Remember, the NFL's testing program didn't catch these four Panthers – or the four Oakland Raiders (including Romanowski and Stubblefield) who were nailed for their alleged THG use. The Raiders came to light in the BALCO investigation.

Congress should have grilled them on how they kept beating the NFL's steroid tests.

This didn't have to be a witch hunt. Romanowski, Stubblefield and Boston are already out there as "witches." How could this hearing have any credibility without these guys being questioned about what's really been going on behind the scenes in the image-conscious NFL in recent seasons?

Former Steelers offensive lineman Steve Courson, the only ex-player who testified, is just too passé – too 1970s. It was too easy for the NFL commissioner to dismiss Courson's personal horror stories about steroid abuse as pre-Tagliabue and pre-testing. Heck, steroids weren't even illegal in those days.

Tagliabue sure is lucky his sport hasn't had a Jose Canseco – a former star who wrote a detailed, credible book about how he often injected other stars with steroids. Who knows? Maybe David Boston feels that, like Canseco, he has become the NFL's poster-boy scapegoat for steroid abuse. Maybe, under oath, Boston would have gone Canseco on the NFL.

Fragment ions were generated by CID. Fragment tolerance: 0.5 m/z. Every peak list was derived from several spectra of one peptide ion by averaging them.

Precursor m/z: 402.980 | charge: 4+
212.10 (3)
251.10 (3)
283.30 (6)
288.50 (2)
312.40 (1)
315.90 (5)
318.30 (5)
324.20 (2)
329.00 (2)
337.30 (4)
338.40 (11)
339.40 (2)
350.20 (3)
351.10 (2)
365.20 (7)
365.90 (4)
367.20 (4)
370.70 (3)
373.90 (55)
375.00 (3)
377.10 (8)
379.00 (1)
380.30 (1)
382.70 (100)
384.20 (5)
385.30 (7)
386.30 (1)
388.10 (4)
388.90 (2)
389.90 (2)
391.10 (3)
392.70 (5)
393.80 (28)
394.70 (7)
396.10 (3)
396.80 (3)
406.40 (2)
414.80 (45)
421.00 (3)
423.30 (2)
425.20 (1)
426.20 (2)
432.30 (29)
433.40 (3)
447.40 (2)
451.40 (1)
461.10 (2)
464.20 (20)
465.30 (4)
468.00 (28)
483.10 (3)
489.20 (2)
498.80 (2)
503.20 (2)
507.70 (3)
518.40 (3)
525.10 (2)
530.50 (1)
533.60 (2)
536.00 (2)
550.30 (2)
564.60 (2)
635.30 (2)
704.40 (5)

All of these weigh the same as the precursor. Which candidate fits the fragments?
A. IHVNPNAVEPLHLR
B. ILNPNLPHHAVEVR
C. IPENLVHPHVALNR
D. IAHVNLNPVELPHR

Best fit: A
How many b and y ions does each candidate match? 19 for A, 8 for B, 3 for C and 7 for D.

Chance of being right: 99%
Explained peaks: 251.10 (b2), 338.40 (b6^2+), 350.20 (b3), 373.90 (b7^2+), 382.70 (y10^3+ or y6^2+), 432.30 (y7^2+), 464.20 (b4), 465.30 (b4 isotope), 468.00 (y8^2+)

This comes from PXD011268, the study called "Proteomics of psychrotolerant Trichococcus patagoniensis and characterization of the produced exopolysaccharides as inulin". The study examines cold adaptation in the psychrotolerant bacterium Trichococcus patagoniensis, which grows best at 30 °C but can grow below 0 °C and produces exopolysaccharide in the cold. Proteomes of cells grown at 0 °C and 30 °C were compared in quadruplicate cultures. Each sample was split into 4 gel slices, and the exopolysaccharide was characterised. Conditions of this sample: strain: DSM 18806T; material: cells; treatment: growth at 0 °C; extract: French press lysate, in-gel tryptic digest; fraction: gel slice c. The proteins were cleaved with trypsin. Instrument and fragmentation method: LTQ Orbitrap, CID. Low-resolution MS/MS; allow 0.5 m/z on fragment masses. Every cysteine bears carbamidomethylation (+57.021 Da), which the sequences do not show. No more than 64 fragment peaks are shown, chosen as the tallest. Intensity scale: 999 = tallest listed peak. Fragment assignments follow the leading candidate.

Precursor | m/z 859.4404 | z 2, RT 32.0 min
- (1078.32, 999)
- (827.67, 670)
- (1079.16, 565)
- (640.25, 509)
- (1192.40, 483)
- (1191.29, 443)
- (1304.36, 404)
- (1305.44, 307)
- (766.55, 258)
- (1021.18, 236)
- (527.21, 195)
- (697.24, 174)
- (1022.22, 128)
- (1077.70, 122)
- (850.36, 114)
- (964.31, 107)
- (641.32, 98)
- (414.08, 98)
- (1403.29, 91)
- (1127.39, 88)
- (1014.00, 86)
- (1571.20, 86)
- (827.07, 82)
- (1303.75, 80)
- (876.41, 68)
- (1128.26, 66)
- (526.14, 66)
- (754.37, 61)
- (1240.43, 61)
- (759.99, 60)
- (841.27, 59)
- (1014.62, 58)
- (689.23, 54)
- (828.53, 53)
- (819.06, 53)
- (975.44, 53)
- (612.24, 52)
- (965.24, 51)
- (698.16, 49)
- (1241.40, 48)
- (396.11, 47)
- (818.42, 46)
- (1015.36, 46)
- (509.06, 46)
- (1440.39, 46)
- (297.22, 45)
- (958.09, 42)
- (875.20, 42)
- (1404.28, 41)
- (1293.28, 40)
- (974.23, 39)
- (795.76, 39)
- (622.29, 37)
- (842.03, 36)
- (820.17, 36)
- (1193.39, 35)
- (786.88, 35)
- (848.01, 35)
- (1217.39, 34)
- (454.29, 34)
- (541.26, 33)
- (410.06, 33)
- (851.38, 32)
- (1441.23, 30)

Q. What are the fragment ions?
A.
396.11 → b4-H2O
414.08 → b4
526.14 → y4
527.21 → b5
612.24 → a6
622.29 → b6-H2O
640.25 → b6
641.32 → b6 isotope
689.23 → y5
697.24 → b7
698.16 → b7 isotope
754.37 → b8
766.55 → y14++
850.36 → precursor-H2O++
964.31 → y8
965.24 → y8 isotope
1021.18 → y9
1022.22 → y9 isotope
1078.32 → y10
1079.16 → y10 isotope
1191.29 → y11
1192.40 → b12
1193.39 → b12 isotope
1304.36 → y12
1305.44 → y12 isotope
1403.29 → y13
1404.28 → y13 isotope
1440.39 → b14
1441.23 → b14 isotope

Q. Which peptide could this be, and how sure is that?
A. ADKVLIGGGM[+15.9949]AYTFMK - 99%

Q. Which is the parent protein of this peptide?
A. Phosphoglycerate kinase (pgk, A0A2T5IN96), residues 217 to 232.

Canseco's book triggered the baseball and football steroid hearings. Only because Canseco directly accused Mark McGwire and Rafael Palmeiro, and cast doubt on Sammy Sosa, did Congress invite (and then subpoena) all four to testify. With McGwire's basically pleading the fifth – and commissioner Bud Selig pleading incompetently with increasingly irritated congressmen – the baseball hearing turned into all-time memorable television.

Tagliabue is lucky his sport – though even more popular than baseball – doesn't have sacred home-run records that can be tainted by juiced-up sluggers. Emmitt Smith didn't duck and dart under a steroid cloud when he broke Walter Payton's career rushing record. No one thought Peyton Manning ingested more than Wheaties before he broke Dan Marino's single-season touchdown record.

That's partly because those records aren't nearly as magical as Roger Maris' 61 homers, then McGwire's 70, then Barry Bonds' 73. But it's certainly possible that the players who blocked for Smith and Manning might not have been clean. Wouldn't that taint those records?

Several congressmen voiced amazement by how much national attention the baseball hearing triggered. So the House Committee on Government Reform couldn't very well ignore the NFL. After all, the original stated goal of these hearings was to send a message to teenage steroid abusers.

Most kids aren't using steroids to play baseball. Most are using them to excel in football.

Yet the NFL had time to prepare – Selig & Co. basically wrote a how-not-to-testify manual – and to successfully lobby for no contemporary players. Committee chairman Tom Davis (R-Va.) says today's players could be asked to a subsequent hearing. But I'll believe it when I see it.